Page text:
With these challenges in mind, we will consider a hypothetical technology company that has a portfolio of SEP patents essential to the 5G standard and wishes to establish a licensing strategy for its SEP portfolio. Imagine that, like many companies in the 5G space, this hypothetical SEP licensor is not perfectly aligned with most of its prospective licensees. Therefore, it must understand and plan for a variety of issues that may arise during licensing discussions.

Consider How to Structure Your Opening Offer

An SEP licensor must decide how to most effectively structure its opening offer.

For example, our hypothetical licensor must decide whether to merely invite negotiations, provide a specific list of patents to be licensed, and/or propose a specific rate in advance. Each of these decisions comes with tradeoffs, especially in the IoT space. Inviting negotiations, without proposing specific patents or a rate, is attractive if a licensor wishes to negotiate privately or under an NDA, or if the licensor does not have sufficient insight into the business or product of the potential licensee (which may often be the case in the IoT space). But such an opening offer is less likely to get the attention of a licensee and may make it more difficult to advance discussions in a meaningful timeframe, especially if the licensee does not have its own patents to cross license and is faced with a higher effective royalty burden (which, again, may be the case in the IoT space).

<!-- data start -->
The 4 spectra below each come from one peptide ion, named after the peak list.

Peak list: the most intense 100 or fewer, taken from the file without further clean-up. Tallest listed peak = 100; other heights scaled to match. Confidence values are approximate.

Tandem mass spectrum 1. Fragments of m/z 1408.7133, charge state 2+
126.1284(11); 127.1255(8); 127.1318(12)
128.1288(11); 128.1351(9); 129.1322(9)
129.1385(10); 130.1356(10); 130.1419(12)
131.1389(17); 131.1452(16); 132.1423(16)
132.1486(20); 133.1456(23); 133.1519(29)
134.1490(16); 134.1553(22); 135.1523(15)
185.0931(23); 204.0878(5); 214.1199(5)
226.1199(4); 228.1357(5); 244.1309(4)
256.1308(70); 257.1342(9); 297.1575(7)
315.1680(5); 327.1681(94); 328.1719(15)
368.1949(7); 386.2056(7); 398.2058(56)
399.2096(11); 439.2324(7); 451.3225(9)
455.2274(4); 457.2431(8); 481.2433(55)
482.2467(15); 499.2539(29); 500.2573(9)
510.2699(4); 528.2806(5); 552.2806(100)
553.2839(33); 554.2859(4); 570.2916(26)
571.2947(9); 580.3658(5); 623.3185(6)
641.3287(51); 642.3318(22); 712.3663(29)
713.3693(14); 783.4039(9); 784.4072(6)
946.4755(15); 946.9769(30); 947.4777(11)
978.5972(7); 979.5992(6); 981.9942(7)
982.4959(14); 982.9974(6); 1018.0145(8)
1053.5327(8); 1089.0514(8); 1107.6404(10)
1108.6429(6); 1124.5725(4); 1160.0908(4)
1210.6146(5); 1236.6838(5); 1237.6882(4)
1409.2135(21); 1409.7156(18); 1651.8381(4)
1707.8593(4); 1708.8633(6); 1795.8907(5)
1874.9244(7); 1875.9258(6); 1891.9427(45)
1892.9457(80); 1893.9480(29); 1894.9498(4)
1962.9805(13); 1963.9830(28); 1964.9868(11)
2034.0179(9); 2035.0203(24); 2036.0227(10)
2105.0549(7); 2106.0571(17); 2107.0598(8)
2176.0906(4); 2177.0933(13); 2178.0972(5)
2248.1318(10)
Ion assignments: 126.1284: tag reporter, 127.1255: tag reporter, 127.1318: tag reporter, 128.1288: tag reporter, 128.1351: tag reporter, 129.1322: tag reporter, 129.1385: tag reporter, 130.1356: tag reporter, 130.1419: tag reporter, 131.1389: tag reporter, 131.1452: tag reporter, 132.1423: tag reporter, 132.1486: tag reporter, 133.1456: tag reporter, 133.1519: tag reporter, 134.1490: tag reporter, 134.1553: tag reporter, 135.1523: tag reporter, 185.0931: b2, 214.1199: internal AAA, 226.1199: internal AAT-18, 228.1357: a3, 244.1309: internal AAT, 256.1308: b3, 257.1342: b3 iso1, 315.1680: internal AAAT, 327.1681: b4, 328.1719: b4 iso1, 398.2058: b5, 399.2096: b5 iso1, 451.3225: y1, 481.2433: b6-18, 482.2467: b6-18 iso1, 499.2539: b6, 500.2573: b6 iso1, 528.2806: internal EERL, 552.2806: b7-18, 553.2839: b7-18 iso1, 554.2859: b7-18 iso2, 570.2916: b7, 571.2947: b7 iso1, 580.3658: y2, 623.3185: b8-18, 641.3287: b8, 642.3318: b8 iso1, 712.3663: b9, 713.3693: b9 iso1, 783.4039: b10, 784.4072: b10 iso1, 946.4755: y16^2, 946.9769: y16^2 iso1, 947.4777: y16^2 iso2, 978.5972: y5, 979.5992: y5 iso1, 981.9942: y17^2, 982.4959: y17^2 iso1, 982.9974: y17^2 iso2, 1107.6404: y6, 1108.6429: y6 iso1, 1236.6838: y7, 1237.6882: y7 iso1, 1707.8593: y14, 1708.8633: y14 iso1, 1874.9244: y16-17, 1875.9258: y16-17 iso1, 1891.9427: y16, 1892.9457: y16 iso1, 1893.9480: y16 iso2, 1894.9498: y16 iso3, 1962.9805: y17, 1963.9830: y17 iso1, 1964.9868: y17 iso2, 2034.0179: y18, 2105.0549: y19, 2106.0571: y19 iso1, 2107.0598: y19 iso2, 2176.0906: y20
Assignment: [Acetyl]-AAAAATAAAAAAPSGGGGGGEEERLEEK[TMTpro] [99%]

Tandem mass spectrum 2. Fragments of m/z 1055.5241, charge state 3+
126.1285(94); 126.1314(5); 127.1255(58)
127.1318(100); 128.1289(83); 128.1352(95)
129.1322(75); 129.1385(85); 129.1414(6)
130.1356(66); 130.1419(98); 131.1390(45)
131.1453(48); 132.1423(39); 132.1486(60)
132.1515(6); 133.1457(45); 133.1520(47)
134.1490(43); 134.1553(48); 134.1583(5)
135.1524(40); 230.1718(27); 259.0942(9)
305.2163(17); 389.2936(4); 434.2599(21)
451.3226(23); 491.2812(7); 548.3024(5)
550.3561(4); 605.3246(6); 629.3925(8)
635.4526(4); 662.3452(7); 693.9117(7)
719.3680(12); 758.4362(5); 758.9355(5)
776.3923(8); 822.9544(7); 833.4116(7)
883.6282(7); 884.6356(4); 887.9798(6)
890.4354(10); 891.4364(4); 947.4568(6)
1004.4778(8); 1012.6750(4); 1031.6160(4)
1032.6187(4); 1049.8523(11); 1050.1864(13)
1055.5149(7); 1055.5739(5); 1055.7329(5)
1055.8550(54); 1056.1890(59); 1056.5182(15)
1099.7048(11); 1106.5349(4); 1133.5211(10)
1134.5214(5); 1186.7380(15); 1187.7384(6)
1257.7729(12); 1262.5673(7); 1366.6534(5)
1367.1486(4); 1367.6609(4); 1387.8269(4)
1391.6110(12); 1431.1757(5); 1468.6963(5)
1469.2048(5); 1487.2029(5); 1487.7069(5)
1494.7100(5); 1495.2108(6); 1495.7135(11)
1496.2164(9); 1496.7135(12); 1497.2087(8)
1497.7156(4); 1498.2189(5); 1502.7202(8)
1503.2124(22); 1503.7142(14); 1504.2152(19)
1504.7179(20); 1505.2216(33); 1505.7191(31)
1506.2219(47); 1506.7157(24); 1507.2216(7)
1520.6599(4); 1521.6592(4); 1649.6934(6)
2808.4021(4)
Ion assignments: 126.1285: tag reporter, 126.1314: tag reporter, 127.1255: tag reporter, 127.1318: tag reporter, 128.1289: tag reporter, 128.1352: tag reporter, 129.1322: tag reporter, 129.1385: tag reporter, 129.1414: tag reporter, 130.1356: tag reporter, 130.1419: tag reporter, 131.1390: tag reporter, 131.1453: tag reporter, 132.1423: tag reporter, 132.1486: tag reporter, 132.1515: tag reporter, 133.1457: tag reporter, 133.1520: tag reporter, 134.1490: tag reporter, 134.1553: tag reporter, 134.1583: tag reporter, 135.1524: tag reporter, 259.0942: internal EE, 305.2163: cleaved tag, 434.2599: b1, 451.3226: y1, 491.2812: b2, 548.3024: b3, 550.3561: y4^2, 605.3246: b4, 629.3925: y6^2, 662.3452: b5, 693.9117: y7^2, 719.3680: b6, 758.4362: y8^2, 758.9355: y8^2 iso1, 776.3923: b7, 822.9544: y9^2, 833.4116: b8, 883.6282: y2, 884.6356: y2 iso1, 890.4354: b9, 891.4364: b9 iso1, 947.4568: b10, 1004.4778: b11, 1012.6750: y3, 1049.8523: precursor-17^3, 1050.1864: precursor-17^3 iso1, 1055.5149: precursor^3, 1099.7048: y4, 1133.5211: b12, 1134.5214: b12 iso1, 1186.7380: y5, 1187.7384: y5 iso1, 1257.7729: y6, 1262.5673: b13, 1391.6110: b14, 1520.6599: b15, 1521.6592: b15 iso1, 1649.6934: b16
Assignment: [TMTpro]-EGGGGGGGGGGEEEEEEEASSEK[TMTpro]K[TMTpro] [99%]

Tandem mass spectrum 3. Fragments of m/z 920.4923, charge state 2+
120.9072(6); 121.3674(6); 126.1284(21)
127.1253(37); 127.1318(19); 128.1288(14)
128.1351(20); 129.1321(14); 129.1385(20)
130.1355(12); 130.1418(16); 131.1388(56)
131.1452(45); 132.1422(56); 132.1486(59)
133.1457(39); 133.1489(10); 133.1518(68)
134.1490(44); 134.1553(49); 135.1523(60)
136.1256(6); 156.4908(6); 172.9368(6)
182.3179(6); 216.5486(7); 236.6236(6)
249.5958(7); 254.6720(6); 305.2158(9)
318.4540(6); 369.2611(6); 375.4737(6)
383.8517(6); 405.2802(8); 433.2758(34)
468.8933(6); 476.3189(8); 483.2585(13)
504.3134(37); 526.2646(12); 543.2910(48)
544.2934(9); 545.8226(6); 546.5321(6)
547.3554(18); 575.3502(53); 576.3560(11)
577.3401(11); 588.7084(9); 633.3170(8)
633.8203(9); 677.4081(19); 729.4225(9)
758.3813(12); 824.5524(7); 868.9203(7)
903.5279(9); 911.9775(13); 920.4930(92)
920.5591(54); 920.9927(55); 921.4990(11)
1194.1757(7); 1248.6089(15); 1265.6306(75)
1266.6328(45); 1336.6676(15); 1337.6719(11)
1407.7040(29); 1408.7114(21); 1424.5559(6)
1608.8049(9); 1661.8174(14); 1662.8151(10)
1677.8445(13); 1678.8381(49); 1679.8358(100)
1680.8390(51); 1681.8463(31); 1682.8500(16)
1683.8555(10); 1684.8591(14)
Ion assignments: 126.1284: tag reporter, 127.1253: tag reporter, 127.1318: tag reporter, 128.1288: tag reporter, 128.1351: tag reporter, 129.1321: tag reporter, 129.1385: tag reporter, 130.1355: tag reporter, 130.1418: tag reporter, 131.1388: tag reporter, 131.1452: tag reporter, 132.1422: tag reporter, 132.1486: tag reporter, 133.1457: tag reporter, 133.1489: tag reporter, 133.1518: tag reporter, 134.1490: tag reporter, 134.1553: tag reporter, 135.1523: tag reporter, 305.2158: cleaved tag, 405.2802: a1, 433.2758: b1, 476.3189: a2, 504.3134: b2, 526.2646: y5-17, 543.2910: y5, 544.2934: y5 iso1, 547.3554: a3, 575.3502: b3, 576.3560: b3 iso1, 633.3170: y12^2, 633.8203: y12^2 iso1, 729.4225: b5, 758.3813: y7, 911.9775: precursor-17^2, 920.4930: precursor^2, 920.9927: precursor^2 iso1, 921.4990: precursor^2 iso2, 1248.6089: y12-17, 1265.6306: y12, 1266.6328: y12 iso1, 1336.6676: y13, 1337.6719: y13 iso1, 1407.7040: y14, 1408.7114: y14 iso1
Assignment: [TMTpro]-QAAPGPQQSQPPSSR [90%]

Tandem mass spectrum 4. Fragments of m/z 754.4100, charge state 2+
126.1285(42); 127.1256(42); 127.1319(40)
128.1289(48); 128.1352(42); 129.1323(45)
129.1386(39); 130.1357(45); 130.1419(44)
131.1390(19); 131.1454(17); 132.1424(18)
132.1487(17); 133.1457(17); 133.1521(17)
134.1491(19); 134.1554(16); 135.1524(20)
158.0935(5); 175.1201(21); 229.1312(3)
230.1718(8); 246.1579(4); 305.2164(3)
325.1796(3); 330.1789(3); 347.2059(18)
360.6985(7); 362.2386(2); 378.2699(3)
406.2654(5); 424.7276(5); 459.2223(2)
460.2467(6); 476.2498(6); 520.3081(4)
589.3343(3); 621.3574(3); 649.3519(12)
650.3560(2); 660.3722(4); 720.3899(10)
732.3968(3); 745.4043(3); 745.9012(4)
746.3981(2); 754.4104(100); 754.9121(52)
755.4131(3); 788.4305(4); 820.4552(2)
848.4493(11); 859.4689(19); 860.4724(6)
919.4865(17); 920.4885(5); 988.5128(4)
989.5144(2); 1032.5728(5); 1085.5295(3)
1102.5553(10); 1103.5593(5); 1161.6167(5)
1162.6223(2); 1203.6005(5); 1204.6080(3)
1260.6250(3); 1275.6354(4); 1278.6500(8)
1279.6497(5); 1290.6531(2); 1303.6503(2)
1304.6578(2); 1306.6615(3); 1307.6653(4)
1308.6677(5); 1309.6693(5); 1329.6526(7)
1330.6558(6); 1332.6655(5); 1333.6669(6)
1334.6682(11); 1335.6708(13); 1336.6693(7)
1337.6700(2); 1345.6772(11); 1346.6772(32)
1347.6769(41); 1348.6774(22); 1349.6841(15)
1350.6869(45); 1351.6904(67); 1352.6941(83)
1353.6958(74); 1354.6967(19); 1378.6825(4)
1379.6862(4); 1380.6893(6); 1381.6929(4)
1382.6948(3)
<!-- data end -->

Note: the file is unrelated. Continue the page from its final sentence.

As another example, listing specific patents is helpful in putting a party on notice for damages in litigation, but doing so may eliminate the element of surprise and invite preemptive challenges of those patents by the prospective licensee, including at the Patent Trial and Appeal Board or by a declaratory judgment action. And while disclosing a specific rate in advance may support an argument that the SEP licensor is fair and reasonable and that every similarly situated prospective licensee is receiving the same offer, the diverse nature of the products in the IoT space may result in a proposed rate being challenged for reasonableness, which could form the basis for a breach of contract claim or otherwise generate a FRAND defense.

Ultimately, an SEP licensor needs to carefully consider how any offer might affect negotiations (or litigation) and adapt its planned program accordingly.

Consider Royalty Rate Structures